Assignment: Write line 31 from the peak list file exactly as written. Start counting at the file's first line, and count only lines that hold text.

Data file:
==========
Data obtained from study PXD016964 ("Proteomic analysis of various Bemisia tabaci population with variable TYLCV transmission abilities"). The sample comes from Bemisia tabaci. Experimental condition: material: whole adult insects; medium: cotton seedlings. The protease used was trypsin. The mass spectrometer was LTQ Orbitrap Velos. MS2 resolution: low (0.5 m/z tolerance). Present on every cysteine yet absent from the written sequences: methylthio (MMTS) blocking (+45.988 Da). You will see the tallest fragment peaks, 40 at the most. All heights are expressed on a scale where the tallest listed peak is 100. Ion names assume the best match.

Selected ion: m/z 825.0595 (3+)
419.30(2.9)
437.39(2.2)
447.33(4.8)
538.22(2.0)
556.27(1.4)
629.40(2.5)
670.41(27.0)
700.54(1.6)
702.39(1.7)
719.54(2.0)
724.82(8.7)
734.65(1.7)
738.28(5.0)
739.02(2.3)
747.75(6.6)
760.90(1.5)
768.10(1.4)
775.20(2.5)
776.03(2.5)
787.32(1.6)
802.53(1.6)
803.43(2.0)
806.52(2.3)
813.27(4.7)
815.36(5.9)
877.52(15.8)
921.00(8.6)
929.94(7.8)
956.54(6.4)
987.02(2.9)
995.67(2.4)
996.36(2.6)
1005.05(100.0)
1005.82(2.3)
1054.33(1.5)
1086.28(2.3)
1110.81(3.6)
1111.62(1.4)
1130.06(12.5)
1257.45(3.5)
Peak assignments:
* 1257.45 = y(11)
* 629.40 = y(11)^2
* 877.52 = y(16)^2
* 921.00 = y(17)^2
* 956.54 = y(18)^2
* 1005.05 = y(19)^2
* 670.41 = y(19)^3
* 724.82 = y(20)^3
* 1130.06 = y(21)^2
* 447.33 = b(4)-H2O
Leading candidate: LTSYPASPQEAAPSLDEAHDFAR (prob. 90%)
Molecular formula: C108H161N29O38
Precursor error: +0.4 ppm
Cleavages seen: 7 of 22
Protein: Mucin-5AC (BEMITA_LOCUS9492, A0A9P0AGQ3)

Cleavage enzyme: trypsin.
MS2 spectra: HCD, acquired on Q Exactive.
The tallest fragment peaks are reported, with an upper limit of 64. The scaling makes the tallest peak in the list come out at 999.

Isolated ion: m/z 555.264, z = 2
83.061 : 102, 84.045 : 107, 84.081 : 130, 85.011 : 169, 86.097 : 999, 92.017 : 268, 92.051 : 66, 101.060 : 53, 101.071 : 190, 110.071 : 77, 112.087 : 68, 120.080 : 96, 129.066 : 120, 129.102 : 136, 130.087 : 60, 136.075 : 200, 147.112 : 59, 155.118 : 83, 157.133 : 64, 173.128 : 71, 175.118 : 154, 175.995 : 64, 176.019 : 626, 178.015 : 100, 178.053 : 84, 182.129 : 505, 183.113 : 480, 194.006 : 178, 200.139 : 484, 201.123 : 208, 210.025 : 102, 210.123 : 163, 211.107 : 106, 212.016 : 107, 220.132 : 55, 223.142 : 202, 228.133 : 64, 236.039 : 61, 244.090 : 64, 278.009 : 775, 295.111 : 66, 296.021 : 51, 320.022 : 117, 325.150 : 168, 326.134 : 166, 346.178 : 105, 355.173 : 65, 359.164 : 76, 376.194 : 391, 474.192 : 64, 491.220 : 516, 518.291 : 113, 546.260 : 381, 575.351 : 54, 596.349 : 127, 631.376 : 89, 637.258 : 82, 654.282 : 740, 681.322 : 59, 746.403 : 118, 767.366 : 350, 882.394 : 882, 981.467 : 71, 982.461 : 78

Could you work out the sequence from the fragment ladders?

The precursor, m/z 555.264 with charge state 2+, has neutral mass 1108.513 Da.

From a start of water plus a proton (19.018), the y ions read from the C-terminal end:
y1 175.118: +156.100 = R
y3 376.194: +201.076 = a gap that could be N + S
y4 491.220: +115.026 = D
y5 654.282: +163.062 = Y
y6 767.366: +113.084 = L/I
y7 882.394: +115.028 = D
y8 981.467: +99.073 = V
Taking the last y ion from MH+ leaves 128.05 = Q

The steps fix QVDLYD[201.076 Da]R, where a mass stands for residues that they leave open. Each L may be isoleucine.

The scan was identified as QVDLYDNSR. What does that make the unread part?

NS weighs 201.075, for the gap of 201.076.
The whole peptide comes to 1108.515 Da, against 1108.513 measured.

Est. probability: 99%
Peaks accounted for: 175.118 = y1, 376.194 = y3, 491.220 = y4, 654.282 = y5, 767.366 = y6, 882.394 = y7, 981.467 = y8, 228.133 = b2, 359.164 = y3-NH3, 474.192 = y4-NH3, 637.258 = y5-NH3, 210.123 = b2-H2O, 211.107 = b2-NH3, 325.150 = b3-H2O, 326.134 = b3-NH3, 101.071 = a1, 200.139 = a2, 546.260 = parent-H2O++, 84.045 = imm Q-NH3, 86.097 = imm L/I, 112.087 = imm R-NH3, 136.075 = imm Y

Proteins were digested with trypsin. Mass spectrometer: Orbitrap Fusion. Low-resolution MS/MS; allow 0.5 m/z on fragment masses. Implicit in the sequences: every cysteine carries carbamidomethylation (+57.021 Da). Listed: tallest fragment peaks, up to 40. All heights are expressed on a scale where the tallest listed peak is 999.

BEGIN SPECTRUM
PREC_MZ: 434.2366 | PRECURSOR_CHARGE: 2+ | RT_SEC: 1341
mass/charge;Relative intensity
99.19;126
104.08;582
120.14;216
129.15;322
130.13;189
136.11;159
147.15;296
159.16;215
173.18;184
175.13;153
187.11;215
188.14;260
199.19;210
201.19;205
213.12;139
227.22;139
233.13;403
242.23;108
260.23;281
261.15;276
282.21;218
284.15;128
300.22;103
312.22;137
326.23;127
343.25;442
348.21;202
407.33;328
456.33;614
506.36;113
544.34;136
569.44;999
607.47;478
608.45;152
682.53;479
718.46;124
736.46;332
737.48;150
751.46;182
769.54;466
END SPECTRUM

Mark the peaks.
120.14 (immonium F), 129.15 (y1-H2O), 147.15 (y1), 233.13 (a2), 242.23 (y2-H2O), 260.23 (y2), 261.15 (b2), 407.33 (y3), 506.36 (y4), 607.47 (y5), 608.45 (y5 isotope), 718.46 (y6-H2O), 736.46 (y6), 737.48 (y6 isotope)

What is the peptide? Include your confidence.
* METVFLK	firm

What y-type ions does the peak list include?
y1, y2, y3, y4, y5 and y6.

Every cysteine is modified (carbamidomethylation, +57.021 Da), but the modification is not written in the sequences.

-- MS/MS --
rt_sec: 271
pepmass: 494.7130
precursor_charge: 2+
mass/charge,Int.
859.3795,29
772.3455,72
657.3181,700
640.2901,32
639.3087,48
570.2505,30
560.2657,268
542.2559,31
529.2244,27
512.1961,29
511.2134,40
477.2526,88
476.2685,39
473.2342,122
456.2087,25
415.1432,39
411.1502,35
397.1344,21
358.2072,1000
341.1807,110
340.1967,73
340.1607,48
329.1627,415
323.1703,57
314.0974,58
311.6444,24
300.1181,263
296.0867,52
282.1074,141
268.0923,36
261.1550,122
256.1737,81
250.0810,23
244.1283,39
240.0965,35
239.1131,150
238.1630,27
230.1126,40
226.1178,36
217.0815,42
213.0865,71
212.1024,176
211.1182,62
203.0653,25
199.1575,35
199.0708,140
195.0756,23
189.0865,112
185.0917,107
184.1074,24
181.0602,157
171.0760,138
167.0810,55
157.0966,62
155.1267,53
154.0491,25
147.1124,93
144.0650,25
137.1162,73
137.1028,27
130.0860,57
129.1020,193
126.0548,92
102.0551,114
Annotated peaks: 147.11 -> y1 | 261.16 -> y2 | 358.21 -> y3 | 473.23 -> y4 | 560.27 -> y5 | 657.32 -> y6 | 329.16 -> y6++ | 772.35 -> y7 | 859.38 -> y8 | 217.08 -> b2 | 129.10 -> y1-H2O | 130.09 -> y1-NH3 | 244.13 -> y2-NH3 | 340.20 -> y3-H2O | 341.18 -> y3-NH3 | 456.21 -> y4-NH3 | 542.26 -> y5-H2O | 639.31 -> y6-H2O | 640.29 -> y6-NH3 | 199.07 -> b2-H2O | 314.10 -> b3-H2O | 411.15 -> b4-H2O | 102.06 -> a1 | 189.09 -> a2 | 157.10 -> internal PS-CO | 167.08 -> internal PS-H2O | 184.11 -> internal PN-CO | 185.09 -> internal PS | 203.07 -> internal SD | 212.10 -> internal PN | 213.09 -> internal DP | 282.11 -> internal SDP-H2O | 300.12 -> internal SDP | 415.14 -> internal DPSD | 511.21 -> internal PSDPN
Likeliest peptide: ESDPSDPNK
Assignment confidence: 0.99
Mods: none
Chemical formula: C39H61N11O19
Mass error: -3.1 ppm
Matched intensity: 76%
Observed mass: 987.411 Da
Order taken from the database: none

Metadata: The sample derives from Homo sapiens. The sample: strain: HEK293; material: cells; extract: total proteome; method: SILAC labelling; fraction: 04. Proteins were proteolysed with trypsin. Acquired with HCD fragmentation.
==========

956.54(6.4)